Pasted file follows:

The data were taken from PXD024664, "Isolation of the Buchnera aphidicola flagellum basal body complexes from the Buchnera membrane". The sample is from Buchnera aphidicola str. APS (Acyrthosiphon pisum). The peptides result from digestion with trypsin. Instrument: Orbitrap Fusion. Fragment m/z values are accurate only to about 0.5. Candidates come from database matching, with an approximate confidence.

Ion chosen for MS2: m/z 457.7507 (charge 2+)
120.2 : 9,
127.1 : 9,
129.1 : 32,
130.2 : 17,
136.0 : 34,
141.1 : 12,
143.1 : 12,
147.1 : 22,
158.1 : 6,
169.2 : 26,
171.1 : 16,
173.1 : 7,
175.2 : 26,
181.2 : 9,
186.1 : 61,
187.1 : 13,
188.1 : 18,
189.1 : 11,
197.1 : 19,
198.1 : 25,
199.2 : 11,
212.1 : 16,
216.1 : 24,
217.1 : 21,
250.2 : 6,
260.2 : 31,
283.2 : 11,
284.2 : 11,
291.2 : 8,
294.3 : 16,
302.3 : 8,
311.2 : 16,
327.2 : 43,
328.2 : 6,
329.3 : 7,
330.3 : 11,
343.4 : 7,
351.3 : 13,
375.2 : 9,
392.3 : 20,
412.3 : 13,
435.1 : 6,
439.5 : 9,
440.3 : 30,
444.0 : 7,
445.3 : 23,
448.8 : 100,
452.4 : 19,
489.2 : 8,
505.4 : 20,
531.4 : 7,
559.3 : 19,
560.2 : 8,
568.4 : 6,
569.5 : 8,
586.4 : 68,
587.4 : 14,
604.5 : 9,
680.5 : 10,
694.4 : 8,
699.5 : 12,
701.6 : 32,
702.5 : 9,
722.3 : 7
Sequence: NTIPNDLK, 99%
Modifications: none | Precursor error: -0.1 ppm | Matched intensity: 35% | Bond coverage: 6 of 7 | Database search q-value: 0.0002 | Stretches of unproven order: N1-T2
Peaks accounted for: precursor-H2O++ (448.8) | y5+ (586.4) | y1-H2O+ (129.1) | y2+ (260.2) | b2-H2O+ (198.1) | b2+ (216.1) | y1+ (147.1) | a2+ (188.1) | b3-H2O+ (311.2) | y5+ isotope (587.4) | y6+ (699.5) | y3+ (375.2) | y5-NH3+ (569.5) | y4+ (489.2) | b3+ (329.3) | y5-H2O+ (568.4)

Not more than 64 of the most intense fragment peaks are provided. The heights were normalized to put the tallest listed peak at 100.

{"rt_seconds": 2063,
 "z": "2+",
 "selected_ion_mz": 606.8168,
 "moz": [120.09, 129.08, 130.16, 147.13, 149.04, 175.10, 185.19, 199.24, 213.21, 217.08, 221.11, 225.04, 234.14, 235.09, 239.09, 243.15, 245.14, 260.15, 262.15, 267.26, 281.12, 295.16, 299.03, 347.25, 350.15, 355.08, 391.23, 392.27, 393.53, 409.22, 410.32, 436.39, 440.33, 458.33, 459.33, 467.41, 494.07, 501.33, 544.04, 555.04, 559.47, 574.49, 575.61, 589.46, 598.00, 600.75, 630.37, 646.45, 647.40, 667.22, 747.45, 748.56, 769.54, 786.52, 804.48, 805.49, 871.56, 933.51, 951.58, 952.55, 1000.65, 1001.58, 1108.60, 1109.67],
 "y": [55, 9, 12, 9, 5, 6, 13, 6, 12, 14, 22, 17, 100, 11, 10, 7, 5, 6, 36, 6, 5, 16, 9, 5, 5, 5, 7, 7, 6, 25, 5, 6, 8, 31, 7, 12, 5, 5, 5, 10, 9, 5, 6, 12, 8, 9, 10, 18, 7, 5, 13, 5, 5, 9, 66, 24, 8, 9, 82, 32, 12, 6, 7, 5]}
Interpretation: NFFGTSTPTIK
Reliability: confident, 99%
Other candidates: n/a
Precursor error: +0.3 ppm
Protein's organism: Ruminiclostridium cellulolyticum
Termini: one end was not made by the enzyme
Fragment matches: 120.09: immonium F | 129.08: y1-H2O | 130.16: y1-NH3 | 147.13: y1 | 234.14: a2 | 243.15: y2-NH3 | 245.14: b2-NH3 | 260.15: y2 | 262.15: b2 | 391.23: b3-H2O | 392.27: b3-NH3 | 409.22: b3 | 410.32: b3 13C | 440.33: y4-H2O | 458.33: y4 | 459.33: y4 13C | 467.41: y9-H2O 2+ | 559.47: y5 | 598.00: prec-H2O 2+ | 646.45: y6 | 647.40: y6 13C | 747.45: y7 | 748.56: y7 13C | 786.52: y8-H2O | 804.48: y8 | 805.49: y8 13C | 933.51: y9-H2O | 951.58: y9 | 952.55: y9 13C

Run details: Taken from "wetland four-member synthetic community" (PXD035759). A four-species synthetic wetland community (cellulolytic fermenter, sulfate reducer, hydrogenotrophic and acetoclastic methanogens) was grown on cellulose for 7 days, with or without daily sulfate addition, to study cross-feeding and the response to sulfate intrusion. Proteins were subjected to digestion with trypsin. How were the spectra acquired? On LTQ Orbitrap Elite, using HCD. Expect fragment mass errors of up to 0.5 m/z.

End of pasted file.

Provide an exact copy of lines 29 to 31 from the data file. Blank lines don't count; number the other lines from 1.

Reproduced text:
283.2 : 11,
284.2 : 11,
291.2 : 8,